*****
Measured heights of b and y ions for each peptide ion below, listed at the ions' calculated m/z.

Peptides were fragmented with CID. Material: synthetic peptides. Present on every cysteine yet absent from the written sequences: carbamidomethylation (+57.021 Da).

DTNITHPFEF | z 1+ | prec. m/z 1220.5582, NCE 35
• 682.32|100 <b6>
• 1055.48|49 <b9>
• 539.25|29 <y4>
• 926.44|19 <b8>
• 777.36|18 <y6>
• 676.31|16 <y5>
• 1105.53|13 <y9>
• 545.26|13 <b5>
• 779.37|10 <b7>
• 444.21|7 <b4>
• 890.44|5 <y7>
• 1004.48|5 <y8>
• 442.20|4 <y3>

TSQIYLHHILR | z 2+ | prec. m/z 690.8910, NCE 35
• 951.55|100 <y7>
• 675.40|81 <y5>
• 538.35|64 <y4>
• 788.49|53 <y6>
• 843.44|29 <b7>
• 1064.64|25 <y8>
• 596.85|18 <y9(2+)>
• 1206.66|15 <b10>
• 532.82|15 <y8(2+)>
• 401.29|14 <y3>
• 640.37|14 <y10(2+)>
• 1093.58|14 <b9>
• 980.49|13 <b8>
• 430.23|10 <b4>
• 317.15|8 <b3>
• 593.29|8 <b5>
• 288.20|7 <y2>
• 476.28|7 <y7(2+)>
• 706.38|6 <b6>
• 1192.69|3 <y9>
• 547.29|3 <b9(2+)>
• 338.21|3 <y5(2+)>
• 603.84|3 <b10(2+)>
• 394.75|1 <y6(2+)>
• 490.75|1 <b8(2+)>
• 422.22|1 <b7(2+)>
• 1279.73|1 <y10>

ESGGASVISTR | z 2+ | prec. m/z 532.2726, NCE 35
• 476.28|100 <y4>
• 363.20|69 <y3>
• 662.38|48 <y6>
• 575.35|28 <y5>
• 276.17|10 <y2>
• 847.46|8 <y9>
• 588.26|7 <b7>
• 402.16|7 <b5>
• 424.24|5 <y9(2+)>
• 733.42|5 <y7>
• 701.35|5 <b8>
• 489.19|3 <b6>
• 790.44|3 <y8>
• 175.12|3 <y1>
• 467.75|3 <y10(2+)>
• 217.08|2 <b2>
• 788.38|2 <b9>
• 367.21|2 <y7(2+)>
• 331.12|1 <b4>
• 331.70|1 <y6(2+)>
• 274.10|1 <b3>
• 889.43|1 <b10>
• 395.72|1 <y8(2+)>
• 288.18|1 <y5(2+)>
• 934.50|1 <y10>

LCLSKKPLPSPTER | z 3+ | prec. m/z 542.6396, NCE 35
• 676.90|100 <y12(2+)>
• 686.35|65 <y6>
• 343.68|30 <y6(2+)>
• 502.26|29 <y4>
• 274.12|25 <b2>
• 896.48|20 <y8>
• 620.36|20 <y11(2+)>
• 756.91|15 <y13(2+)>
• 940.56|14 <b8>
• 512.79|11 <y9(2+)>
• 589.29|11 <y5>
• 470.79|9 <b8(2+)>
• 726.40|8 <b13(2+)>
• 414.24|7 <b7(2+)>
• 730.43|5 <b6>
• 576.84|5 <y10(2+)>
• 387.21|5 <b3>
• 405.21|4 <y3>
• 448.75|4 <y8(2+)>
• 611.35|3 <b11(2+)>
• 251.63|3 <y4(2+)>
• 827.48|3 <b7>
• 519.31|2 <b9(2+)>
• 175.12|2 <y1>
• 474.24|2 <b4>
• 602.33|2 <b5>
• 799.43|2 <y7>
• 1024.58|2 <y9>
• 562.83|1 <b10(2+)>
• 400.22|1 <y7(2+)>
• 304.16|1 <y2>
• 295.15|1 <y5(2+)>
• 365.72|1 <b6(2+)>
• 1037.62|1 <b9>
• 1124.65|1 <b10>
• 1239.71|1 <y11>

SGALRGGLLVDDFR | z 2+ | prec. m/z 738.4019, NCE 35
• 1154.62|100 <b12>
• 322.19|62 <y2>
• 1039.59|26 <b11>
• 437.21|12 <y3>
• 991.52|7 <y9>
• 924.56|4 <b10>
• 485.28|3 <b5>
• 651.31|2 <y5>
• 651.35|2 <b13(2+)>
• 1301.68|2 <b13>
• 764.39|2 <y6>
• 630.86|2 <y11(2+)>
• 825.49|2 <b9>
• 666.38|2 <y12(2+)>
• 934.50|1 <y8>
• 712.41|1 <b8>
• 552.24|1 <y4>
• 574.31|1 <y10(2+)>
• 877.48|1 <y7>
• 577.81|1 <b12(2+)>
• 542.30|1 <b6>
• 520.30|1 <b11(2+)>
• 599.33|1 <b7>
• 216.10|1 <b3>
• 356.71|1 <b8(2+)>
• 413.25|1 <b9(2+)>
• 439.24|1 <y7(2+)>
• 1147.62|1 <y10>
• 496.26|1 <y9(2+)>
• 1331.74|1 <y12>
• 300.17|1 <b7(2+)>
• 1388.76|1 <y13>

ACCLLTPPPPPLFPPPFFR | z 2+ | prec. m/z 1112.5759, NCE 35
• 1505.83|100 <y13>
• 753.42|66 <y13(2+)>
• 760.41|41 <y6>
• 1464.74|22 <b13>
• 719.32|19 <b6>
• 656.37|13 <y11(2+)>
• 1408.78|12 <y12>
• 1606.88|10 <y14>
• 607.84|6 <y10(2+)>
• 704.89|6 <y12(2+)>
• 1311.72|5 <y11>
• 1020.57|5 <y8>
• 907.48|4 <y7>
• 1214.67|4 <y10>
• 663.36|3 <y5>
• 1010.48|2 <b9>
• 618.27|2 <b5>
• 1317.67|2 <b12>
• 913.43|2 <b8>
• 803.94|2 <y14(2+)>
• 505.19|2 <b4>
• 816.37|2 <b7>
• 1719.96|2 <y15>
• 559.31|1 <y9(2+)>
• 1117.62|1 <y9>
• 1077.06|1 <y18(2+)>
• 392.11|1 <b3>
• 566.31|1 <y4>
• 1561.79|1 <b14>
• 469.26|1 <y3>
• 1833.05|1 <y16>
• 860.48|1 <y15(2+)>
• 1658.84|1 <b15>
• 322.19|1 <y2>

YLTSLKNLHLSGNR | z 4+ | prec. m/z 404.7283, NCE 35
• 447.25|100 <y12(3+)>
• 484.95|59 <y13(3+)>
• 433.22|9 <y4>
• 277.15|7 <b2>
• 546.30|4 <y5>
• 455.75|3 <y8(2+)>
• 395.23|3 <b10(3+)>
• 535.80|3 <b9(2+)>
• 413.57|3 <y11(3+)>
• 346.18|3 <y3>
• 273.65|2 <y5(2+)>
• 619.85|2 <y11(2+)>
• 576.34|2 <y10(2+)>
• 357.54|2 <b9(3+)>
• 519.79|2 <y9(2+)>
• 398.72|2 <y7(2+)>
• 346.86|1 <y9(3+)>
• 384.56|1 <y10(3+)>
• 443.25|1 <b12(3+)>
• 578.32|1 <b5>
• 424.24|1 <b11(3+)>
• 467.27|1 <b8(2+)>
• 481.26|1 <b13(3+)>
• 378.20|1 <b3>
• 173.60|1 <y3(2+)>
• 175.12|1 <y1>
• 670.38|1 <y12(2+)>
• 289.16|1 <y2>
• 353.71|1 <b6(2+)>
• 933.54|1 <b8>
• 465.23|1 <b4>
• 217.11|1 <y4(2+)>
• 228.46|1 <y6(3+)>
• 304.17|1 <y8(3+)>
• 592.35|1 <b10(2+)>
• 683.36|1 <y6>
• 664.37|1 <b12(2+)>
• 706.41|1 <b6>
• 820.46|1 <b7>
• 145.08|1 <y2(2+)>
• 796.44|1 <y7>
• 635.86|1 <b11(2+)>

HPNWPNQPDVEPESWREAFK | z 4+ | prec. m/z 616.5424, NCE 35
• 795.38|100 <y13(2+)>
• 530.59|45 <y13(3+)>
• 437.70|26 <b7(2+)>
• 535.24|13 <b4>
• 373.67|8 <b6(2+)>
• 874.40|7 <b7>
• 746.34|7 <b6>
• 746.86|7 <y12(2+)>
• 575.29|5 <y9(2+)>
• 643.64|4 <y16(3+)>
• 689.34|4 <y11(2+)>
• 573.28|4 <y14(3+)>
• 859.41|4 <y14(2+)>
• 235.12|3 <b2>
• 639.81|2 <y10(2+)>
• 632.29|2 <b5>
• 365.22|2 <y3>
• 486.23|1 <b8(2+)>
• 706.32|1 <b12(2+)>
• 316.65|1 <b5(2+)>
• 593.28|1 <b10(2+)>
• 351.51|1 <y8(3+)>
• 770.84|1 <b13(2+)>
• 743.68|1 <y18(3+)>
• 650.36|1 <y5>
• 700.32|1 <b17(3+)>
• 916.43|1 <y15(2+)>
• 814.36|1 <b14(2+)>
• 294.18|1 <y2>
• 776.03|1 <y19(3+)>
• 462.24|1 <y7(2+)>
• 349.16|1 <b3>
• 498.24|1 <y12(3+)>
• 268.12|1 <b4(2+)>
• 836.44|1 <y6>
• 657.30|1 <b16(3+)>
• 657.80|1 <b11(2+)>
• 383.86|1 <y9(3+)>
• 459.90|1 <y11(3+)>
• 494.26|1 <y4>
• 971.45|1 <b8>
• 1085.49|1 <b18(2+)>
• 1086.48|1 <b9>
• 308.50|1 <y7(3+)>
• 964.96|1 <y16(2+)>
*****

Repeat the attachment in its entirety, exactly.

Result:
Measured heights of b and y ions for each peptide ion below, listed at the ions' calculated m/z.

Peptides were fragmented with CID. Material: synthetic peptides. Present on every cysteine yet absent from the written sequences: carbamidomethylation (+57.021 Da).

DTNITHPFEF | z 1+ | prec. m/z 1220.5582, NCE 35
• 682.32|100 <b6>
• 1055.48|49 <b9>
• 539.25|29 <y4>
• 926.44|19 <b8>
• 777.36|18 <y6>
• 676.31|16 <y5>
• 1105.53|13 <y9>
• 545.26|13 <b5>
• 779.37|10 <b7>
• 444.21|7 <b4>
• 890.44|5 <y7>
• 1004.48|5 <y8>
• 442.20|4 <y3>

TSQIYLHHILR | z 2+ | prec. m/z 690.8910, NCE 35
• 951.55|100 <y7>
• 675.40|81 <y5>
• 538.35|64 <y4>
• 788.49|53 <y6>
• 843.44|29 <b7>
• 1064.64|25 <y8>
• 596.85|18 <y9(2+)>
• 1206.66|15 <b10>
• 532.82|15 <y8(2+)>
• 401.29|14 <y3>
• 640.37|14 <y10(2+)>
• 1093.58|14 <b9>
• 980.49|13 <b8>
• 430.23|10 <b4>
• 317.15|8 <b3>
• 593.29|8 <b5>
• 288.20|7 <y2>
• 476.28|7 <y7(2+)>
• 706.38|6 <b6>
• 1192.69|3 <y9>
• 547.29|3 <b9(2+)>
• 338.21|3 <y5(2+)>
• 603.84|3 <b10(2+)>
• 394.75|1 <y6(2+)>
• 490.75|1 <b8(2+)>
• 422.22|1 <b7(2+)>
• 1279.73|1 <y10>

ESGGASVISTR | z 2+ | prec. m/z 532.2726, NCE 35
• 476.28|100 <y4>
• 363.20|69 <y3>
• 662.38|48 <y6>
• 575.35|28 <y5>
• 276.17|10 <y2>
• 847.46|8 <y9>
• 588.26|7 <b7>
• 402.16|7 <b5>
• 424.24|5 <y9(2+)>
• 733.42|5 <y7>
• 701.35|5 <b8>
• 489.19|3 <b6>
• 790.44|3 <y8>
• 175.12|3 <y1>
• 467.75|3 <y10(2+)>
• 217.08|2 <b2>
• 788.38|2 <b9>
• 367.21|2 <y7(2+)>
• 331.12|1 <b4>
• 331.70|1 <y6(2+)>
• 274.10|1 <b3>
• 889.43|1 <b10>
• 395.72|1 <y8(2+)>
• 288.18|1 <y5(2+)>
• 934.50|1 <y10>

LCLSKKPLPSPTER | z 3+ | prec. m/z 542.6396, NCE 35
• 676.90|100 <y12(2+)>
• 686.35|65 <y6>
• 343.68|30 <y6(2+)>
• 502.26|29 <y4>
• 274.12|25 <b2>
• 896.48|20 <y8>
• 620.36|20 <y11(2+)>
• 756.91|15 <y13(2+)>
• 940.56|14 <b8>
• 512.79|11 <y9(2+)>
• 589.29|11 <y5>
• 470.79|9 <b8(2+)>
• 726.40|8 <b13(2+)>
• 414.24|7 <b7(2+)>
• 730.43|5 <b6>
• 576.84|5 <y10(2+)>
• 387.21|5 <b3>
• 405.21|4 <y3>
• 448.75|4 <y8(2+)>
• 611.35|3 <b11(2+)>
• 251.63|3 <y4(2+)>
• 827.48|3 <b7>
• 519.31|2 <b9(2+)>
• 175.12|2 <y1>
• 474.24|2 <b4>
• 602.33|2 <b5>
• 799.43|2 <y7>
• 1024.58|2 <y9>
• 562.83|1 <b10(2+)>
• 400.22|1 <y7(2+)>
• 304.16|1 <y2>
• 295.15|1 <y5(2+)>
• 365.72|1 <b6(2+)>
• 1037.62|1 <b9>
• 1124.65|1 <b10>
• 1239.71|1 <y11>

SGALRGGLLVDDFR | z 2+ | prec. m/z 738.4019, NCE 35
• 1154.62|100 <b12>
• 322.19|62 <y2>
• 1039.59|26 <b11>
• 437.21|12 <y3>
• 991.52|7 <y9>
• 924.56|4 <b10>
• 485.28|3 <b5>
• 651.31|2 <y5>
• 651.35|2 <b13(2+)>
• 1301.68|2 <b13>
• 764.39|2 <y6>
• 630.86|2 <y11(2+)>
• 825.49|2 <b9>
• 666.38|2 <y12(2+)>
• 934.50|1 <y8>
• 712.41|1 <b8>
• 552.24|1 <y4>
• 574.31|1 <y10(2+)>
• 877.48|1 <y7>
• 577.81|1 <b12(2+)>
• 542.30|1 <b6>
• 520.30|1 <b11(2+)>
• 599.33|1 <b7>
• 216.10|1 <b3>
• 356.71|1 <b8(2+)>
• 413.25|1 <b9(2+)>
• 439.24|1 <y7(2+)>
• 1147.62|1 <y10>
• 496.26|1 <y9(2+)>
• 1331.74|1 <y12>
• 300.17|1 <b7(2+)>
• 1388.76|1 <y13>

ACCLLTPPPPPLFPPPFFR | z 2+ | prec. m/z 1112.5759, NCE 35
• 1505.83|100 <y13>
• 753.42|66 <y13(2+)>
• 760.41|41 <y6>
• 1464.74|22 <b13>
• 719.32|19 <b6>
• 656.37|13 <y11(2+)>
• 1408.78|12 <y12>
• 1606.88|10 <y14>
• 607.84|6 <y10(2+)>
• 704.89|6 <y12(2+)>
• 1311.72|5 <y11>
• 1020.57|5 <y8>
• 907.48|4 <y7>
• 1214.67|4 <y10>
• 663.36|3 <y5>
• 1010.48|2 <b9>
• 618.27|2 <b5>
• 1317.67|2 <b12>
• 913.43|2 <b8>
• 803.94|2 <y14(2+)>
• 505.19|2 <b4>
• 816.37|2 <b7>
• 1719.96|2 <y15>
• 559.31|1 <y9(2+)>
• 1117.62|1 <y9>
• 1077.06|1 <y18(2+)>
• 392.11|1 <b3>
• 566.31|1 <y4>
• 1561.79|1 <b14>
• 469.26|1 <y3>
• 1833.05|1 <y16>
• 860.48|1 <y15(2+)>
• 1658.84|1 <b15>
• 322.19|1 <y2>

YLTSLKNLHLSGNR | z 4+ | prec. m/z 404.7283, NCE 35
• 447.25|100 <y12(3+)>
• 484.95|59 <y13(3+)>
• 433.22|9 <y4>
• 277.15|7 <b2>
• 546.30|4 <y5>
• 455.75|3 <y8(2+)>
• 395.23|3 <b10(3+)>
• 535.80|3 <b9(2+)>
• 413.57|3 <y11(3+)>
• 346.18|3 <y3>
• 273.65|2 <y5(2+)>
• 619.85|2 <y11(2+)>
• 576.34|2 <y10(2+)>
• 357.54|2 <b9(3+)>
• 519.79|2 <y9(2+)>
• 398.72|2 <y7(2+)>
• 346.86|1 <y9(3+)>
• 384.56|1 <y10(3+)>
• 443.25|1 <b12(3+)>
• 578.32|1 <b5>
• 424.24|1 <b11(3+)>
• 467.27|1 <b8(2+)>
• 481.26|1 <b13(3+)>
• 378.20|1 <b3>
• 173.60|1 <y3(2+)>
• 175.12|1 <y1>
• 670.38|1 <y12(2+)>
• 289.16|1 <y2>
• 353.71|1 <b6(2+)>
• 933.54|1 <b8>
• 465.23|1 <b4>
• 217.11|1 <y4(2+)>
• 228.46|1 <y6(3+)>
• 304.17|1 <y8(3+)>
• 592.35|1 <b10(2+)>
• 683.36|1 <y6>
• 664.37|1 <b12(2+)>
• 706.41|1 <b6>
• 820.46|1 <b7>
• 145.08|1 <y2(2+)>
• 796.44|1 <y7>
• 635.86|1 <b11(2+)>

HPNWPNQPDVEPESWREAFK | z 4+ | prec. m/z 616.5424, NCE 35
• 795.38|100 <y13(2+)>
• 530.59|45 <y13(3+)>
• 437.70|26 <b7(2+)>
• 535.24|13 <b4>
• 373.67|8 <b6(2+)>
• 874.40|7 <b7>
• 746.34|7 <b6>
• 746.86|7 <y12(2+)>
• 575.29|5 <y9(2+)>
• 643.64|4 <y16(3+)>
• 689.34|4 <y11(2+)>
• 573.28|4 <y14(3+)>
• 859.41|4 <y14(2+)>
• 235.12|3 <b2>
• 639.81|2 <y10(2+)>
• 632.29|2 <b5>
• 365.22|2 <y3>
• 486.23|1 <b8(2+)>
• 706.32|1 <b12(2+)>
• 316.65|1 <b5(2+)>
• 593.28|1 <b10(2+)>
• 351.51|1 <y8(3+)>
• 770.84|1 <b13(2+)>
• 743.68|1 <y18(3+)>
• 650.36|1 <y5>
• 700.32|1 <b17(3+)>
• 916.43|1 <y15(2+)>
• 814.36|1 <b14(2+)>
• 294.18|1 <y2>
• 776.03|1 <y19(3+)>
• 462.24|1 <y7(2+)>
• 349.16|1 <b3>
• 498.24|1 <y12(3+)>
• 268.12|1 <b4(2+)>
• 836.44|1 <y6>
• 657.30|1 <b16(3+)>
• 657.80|1 <b11(2+)>
• 383.86|1 <y9(3+)>
• 459.90|1 <y11(3+)>
• 494.26|1 <y4>
• 971.45|1 <b8>
• 1085.49|1 <b18(2+)>
• 1086.48|1 <b9>
• 308.50|1 <y7(3+)>
• 964.96|1 <y16(2+)>